His face was a strong — a very strong — aquiline, with high bridge of the thin nose and peculiarly arched nostrils; with lofty domed forehead, and hair growing scantily round the temples, but profusely elsewhere. His eyebrows were very massive, [...] The mouth, so far as I could see it under the heavy moustache, was fixed and rather cruel-looking, with peculiarly sharp white teeth, these protruded over the lips, whose remarkable ruddiness showed astonishing vitality in a man of his years. For the rest, his ears were pale and at the tops extremely pointed; the chin was broad and strong, and the cheeks firm though thin [...] (Stoker, 24)
Now it can be easily seen why people would fear Dracula were he to enter England. He's a strange foreigner, who at first glance might seem English, but at a closer look, is most certainly not. The way that he combats this is by working during the night, when his facial features can't be completely made out. Later, Dracula even gets Harker to teach him how to speak English properly because he wants to be able to blend in with the society as much as possible. When Dracula finally does assimilate into the English culture, he does it with remarkable speed. Richard Wasson points out that Dracula:
[...] spreads the coffins (with the bloody dirt in which he must nightly lie) carefully around London and establishes contact with the mad Renfield. Moreover, he selects as his first victim Lucy Westenra (appropriately, as her name implies, she is the light of the West), a typical upper-middle-class woman who has known no evil. (Wasson, 21)
With this, Count Dracula does three different things: he sets up points around England in which he can hide and pick people off from, gets a human contact so that he can find out what is happening during the day-time, and also starts eating away at the upper-middle class of England with his first victim. By starting from the inside, once he turned one of the people in that class structure into a vampire, there will be a ripple effect and the growth of vampires would increase exponentially in the upper-middle class, eventually branching out to the upper class, and sucking England dry. The juxtaposition of this to reality is that the people who entered into English society from a foreign market in an economically imperialistic move worked in the same manner. According to Patricia McKee, around the 1880s, "capitalism shifted its aims, from the development of new and underdeveloped spaces to the reproduction of such spaces, providing theoretically limitless potential for growth" (McKee, 1). They usually employed someone who knew the territories around them. By infiltrating the upper-middle class, the person who was entering the country would be able to get a quick foothold on the market and slowly win over everyone else in that class. Ultimately, this would lead to an almost xenophobic reaction to foreigners by the native English people. Some of the added character traits and restrictions given to the vampire that Stoker came up with for use in the novel Dracula are used to reflect this fear. One thing that repulses a vampire is the sight of a Crucifix. Considering that Dracula is not from England and is from the region around Romania, it would make sense for the assumption to be made that he is almost barbaric in his ideology or of the Islamic faith. Back then (and even in today's society), people feared someone who believed differently than them. Ultimately, the economic imperialism that invaded England lead to the rampant xenophobia in England, just as the influx of the vampire into the England in Dracula to feed off the people in the country instilled fear in those around him.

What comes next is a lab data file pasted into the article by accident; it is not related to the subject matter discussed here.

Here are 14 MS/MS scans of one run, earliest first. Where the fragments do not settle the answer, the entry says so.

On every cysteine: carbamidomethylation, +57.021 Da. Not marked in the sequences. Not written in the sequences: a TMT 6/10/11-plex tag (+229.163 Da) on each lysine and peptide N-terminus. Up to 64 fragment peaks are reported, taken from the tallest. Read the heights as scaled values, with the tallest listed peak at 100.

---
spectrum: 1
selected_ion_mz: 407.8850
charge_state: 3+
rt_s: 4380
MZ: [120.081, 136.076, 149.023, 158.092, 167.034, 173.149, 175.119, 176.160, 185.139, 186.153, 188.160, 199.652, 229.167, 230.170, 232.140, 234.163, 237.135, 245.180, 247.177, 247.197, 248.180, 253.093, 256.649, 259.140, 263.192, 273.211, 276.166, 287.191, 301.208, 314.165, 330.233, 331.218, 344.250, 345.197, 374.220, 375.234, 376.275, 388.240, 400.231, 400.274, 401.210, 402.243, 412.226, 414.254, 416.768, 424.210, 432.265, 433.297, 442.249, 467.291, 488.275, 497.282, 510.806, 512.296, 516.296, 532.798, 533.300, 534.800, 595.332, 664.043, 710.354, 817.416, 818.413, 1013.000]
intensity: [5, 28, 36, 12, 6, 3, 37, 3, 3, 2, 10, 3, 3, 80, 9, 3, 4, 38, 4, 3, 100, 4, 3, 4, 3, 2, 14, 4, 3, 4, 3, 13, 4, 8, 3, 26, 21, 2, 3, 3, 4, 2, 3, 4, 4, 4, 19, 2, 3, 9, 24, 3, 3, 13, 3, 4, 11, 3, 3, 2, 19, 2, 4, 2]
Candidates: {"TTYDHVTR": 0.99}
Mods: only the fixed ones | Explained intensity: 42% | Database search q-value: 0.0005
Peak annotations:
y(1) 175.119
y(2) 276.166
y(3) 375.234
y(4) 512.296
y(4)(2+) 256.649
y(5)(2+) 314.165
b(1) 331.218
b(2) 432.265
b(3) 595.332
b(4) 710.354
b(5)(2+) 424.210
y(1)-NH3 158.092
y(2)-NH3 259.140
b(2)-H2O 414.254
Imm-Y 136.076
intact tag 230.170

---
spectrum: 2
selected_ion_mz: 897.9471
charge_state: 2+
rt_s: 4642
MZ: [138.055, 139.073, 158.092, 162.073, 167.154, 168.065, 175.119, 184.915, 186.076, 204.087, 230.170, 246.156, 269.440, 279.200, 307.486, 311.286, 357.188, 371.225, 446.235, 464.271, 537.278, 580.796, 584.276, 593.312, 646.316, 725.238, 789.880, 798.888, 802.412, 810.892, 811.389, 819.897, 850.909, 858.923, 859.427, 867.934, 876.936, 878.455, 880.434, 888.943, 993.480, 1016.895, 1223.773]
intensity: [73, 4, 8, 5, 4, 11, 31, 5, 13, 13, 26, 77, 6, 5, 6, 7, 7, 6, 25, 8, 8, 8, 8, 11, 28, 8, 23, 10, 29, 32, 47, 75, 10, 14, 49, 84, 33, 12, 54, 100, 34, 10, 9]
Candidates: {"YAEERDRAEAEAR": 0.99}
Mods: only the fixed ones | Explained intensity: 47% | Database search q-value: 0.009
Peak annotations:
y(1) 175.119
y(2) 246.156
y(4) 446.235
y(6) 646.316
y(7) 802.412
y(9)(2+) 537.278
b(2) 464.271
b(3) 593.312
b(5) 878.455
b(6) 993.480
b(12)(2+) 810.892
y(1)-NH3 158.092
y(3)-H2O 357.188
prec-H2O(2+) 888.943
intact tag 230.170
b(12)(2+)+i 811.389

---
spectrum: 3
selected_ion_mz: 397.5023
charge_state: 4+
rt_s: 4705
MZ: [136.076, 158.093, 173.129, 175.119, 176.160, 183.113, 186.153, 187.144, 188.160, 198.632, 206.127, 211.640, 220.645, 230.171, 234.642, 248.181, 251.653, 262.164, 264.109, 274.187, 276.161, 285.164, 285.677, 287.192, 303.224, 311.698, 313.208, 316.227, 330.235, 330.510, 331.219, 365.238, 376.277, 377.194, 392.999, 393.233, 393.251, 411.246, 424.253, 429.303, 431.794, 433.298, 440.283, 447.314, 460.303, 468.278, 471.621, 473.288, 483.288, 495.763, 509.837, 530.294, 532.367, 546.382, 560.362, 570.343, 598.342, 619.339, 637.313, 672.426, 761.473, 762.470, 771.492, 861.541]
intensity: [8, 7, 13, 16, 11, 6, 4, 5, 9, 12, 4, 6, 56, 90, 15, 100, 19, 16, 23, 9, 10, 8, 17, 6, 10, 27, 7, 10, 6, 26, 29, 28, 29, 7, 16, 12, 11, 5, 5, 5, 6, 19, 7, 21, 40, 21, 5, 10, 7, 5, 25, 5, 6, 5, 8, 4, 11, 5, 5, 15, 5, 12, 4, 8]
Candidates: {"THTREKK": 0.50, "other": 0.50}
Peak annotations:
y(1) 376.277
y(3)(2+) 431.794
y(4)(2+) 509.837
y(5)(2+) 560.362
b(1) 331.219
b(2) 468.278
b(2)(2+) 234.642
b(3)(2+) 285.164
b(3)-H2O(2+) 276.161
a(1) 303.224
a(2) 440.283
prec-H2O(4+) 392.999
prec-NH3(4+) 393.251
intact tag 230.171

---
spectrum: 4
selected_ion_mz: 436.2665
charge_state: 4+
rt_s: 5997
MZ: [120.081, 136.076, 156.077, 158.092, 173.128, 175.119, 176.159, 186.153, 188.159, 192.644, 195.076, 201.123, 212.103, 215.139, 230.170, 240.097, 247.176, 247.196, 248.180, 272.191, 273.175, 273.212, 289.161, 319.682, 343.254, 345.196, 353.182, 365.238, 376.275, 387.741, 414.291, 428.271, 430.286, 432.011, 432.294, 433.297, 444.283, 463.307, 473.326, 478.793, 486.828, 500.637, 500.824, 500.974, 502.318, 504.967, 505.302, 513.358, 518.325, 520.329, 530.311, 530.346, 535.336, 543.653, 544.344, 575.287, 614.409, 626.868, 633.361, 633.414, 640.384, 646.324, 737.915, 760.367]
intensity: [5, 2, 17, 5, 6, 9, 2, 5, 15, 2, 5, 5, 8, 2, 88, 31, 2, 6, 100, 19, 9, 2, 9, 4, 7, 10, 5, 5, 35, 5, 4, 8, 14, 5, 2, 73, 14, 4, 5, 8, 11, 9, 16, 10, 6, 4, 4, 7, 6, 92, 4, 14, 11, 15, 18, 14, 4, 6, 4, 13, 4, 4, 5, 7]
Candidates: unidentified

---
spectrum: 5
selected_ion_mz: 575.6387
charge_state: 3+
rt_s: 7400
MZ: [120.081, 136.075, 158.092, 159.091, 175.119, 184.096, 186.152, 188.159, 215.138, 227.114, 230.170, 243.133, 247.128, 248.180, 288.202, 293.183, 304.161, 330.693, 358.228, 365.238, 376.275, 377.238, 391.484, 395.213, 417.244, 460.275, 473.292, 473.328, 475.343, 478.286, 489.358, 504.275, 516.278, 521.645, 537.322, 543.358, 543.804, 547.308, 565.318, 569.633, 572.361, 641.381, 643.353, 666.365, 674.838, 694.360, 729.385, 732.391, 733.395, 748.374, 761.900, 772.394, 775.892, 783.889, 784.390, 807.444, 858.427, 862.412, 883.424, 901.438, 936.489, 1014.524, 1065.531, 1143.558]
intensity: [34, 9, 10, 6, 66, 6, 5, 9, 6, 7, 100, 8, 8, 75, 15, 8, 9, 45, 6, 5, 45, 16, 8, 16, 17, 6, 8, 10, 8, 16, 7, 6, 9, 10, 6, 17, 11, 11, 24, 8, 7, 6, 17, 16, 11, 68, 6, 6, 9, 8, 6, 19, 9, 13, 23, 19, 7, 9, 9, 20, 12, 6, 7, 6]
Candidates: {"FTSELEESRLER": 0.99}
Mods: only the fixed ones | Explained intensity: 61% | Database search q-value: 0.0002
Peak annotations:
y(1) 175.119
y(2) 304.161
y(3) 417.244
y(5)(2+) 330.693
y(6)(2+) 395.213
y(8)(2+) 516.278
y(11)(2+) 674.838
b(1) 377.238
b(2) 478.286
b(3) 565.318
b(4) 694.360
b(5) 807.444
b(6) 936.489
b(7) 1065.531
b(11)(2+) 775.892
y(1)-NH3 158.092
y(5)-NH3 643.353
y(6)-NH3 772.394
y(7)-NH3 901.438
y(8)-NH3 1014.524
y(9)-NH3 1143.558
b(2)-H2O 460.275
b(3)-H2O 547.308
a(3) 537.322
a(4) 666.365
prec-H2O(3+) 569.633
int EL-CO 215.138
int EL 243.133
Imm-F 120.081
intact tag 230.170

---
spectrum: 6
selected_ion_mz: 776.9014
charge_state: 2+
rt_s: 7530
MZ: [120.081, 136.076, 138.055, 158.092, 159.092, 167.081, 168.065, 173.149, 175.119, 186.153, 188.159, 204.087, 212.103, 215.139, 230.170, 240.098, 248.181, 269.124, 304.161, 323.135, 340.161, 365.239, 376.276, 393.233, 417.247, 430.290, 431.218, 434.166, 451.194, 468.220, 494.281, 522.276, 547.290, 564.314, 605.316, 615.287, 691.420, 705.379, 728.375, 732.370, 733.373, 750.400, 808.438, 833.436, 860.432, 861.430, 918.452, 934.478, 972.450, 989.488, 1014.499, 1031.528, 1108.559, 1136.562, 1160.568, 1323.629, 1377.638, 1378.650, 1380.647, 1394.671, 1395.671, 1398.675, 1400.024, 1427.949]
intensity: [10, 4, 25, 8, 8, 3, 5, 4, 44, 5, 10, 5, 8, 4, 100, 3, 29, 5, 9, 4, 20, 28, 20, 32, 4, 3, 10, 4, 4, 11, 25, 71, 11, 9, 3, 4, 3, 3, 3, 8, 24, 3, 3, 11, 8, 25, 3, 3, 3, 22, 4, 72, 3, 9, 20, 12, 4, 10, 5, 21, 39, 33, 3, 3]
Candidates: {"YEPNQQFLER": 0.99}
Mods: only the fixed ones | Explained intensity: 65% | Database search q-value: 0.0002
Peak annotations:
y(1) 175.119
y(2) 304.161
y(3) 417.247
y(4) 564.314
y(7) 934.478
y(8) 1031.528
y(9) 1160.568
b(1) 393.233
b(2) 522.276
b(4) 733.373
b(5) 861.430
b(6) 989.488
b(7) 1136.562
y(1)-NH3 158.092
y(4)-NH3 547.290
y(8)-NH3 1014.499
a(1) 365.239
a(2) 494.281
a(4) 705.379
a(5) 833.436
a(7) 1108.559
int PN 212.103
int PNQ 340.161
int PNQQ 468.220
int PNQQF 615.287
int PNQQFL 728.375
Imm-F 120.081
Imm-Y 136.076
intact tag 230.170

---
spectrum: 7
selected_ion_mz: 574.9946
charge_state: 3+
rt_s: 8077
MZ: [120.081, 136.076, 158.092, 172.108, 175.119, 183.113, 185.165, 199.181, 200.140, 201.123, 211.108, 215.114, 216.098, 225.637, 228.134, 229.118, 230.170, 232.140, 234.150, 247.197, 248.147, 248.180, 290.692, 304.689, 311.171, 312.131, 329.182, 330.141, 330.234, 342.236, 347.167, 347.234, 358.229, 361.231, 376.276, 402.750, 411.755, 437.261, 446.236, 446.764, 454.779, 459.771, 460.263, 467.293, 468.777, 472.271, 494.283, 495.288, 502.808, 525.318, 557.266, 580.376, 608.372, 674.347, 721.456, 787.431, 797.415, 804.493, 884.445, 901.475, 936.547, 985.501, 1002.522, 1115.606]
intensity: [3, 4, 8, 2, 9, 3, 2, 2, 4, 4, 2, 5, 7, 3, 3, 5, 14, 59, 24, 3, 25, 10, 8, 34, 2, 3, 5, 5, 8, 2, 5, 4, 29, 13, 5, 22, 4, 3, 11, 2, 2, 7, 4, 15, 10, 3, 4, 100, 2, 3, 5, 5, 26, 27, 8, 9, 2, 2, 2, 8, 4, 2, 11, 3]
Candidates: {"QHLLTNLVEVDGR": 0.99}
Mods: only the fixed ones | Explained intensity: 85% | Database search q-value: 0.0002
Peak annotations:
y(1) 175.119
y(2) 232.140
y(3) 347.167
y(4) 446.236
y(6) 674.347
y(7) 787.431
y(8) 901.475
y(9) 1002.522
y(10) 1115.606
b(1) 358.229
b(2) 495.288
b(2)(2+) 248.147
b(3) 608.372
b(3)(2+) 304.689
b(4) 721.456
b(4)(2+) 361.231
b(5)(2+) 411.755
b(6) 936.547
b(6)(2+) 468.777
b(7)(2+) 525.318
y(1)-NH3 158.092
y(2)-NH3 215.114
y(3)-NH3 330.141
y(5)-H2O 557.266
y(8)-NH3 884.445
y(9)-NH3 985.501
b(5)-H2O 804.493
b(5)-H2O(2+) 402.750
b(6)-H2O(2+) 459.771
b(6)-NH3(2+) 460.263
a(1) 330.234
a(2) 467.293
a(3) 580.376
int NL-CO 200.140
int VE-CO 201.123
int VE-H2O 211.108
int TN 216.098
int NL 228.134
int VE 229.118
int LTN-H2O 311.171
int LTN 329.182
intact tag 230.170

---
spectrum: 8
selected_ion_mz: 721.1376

Even though they were using the same base character of a vampire, Bram Stoker and John Polidori created completely different symbolic characters. Polidori used his vampire, Lord Van Ruthven, as a mythological representation of how the English aristocracy was preying on the people that were of a lower class than them. Bram Stoker created Count Dracula, a foreign aristocrat that moved into England and set up a base of operations from where he intended to prey upon the local population as a means of satisfying his own needs to live as a representation of how foreign economic imperialism into an economically hurt England was leading to xenophobia in England. William Hughes and Andrew Smith stated that, "Count Dracula may be read as a locus for representations both of power and of the disruption of power" (Hughes, 4). The same can be said of Lord Van Ruthven in "The Vampyre." Dracula seeks to disrupt the lives of English people for his own good... and he holds the power to do so; Lord Van Ruthven disrupts lives wherever he goes and holds a power over people with the fact that he can choose to let them live or die. So, as symbolically different the vampires in Dracula are from the vampire in Polidori's story... they are exactly the same on the surface.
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McKee, Patricia. "Racialization, Capitalism, and Aesthetics in Stoker's Dracula." Novel: A Forum on Fiction 36.1 (2002): 42.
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Wasson, Robert. "The Politics of Dracula." Dracula: The Vampire and the Critics. Ed. Margaret Carter. Michigan: UMI Research Press, 1988. 19 – 23.